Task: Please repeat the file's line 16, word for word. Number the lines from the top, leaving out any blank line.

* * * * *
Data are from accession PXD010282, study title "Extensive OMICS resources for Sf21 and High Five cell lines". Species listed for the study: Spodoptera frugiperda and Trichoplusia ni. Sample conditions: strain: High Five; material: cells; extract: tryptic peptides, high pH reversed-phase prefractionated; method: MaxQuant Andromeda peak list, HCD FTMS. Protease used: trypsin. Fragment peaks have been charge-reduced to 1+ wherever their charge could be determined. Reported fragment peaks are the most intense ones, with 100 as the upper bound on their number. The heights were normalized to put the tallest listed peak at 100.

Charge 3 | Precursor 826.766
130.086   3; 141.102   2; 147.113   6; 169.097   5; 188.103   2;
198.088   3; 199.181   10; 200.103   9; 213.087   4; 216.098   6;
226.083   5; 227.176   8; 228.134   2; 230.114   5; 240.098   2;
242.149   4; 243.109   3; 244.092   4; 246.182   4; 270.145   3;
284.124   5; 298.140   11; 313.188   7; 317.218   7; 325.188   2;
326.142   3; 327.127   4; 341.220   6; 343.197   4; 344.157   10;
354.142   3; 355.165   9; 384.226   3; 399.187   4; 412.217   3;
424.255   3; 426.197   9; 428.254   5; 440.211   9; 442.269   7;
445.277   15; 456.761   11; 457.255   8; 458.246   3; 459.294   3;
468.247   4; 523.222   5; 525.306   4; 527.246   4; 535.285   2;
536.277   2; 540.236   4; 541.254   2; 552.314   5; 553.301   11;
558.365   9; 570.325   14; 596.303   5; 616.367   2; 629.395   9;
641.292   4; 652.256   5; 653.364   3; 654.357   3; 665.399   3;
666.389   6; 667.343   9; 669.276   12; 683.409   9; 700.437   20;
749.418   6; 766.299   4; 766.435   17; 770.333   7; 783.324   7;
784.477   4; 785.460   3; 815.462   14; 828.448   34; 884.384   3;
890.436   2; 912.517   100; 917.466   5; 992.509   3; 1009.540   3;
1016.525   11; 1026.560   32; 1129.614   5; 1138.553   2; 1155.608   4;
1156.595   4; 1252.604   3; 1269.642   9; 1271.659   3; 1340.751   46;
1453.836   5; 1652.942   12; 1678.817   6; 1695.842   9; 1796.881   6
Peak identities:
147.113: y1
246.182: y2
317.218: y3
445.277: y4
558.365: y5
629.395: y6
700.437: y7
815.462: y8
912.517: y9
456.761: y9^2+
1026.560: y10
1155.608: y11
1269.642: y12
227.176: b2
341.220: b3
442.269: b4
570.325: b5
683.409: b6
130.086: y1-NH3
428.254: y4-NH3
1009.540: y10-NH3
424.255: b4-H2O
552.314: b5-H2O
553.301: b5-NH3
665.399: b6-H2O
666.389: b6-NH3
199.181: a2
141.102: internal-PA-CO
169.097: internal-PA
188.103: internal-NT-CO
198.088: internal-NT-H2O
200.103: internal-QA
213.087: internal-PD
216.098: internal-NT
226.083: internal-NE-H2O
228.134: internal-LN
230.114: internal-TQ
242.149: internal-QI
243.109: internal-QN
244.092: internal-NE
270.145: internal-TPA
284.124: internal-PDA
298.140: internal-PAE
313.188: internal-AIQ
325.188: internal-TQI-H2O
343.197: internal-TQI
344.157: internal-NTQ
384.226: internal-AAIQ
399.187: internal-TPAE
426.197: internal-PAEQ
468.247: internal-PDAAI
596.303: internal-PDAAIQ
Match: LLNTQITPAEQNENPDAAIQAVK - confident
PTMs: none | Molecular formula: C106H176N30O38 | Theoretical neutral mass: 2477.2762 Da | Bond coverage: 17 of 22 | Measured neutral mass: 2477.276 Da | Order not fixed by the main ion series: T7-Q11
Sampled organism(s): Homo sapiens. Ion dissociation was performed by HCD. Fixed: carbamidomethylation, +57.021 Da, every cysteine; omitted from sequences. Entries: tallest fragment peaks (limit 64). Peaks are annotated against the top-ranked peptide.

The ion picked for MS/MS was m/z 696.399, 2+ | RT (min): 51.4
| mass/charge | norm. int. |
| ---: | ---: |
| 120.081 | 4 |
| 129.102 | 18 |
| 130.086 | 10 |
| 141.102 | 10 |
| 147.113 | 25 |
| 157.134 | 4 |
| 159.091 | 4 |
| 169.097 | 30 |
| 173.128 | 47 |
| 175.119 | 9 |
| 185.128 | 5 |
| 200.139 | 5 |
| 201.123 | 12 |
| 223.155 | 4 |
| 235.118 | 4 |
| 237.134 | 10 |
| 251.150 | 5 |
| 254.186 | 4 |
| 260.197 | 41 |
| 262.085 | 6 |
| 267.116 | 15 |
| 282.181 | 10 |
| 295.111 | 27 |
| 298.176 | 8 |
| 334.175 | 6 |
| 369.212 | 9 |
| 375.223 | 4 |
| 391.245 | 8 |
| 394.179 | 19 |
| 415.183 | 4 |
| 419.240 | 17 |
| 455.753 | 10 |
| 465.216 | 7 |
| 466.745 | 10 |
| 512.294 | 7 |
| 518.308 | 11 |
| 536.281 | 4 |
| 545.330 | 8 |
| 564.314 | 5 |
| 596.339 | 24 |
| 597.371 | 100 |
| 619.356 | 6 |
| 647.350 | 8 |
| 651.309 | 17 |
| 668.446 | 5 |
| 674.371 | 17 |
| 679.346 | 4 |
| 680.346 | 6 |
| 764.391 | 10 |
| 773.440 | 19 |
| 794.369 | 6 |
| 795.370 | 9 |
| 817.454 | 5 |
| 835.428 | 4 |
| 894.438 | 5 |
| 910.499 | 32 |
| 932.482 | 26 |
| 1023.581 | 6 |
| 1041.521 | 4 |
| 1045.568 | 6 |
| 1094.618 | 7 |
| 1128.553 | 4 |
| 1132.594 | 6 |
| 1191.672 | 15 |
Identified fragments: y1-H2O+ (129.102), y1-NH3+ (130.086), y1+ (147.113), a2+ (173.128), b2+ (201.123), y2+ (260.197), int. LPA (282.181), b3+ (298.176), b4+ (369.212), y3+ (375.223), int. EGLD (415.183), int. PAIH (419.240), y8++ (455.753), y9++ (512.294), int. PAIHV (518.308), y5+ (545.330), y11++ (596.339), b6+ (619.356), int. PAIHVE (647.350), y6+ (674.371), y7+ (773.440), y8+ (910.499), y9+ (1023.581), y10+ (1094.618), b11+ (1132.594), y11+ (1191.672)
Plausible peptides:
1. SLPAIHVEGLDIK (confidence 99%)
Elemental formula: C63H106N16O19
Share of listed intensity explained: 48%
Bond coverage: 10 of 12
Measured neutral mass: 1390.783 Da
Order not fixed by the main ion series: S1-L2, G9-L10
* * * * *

666.389   6; 667.343   9; 669.276   12; 683.409   9; 700.437   20;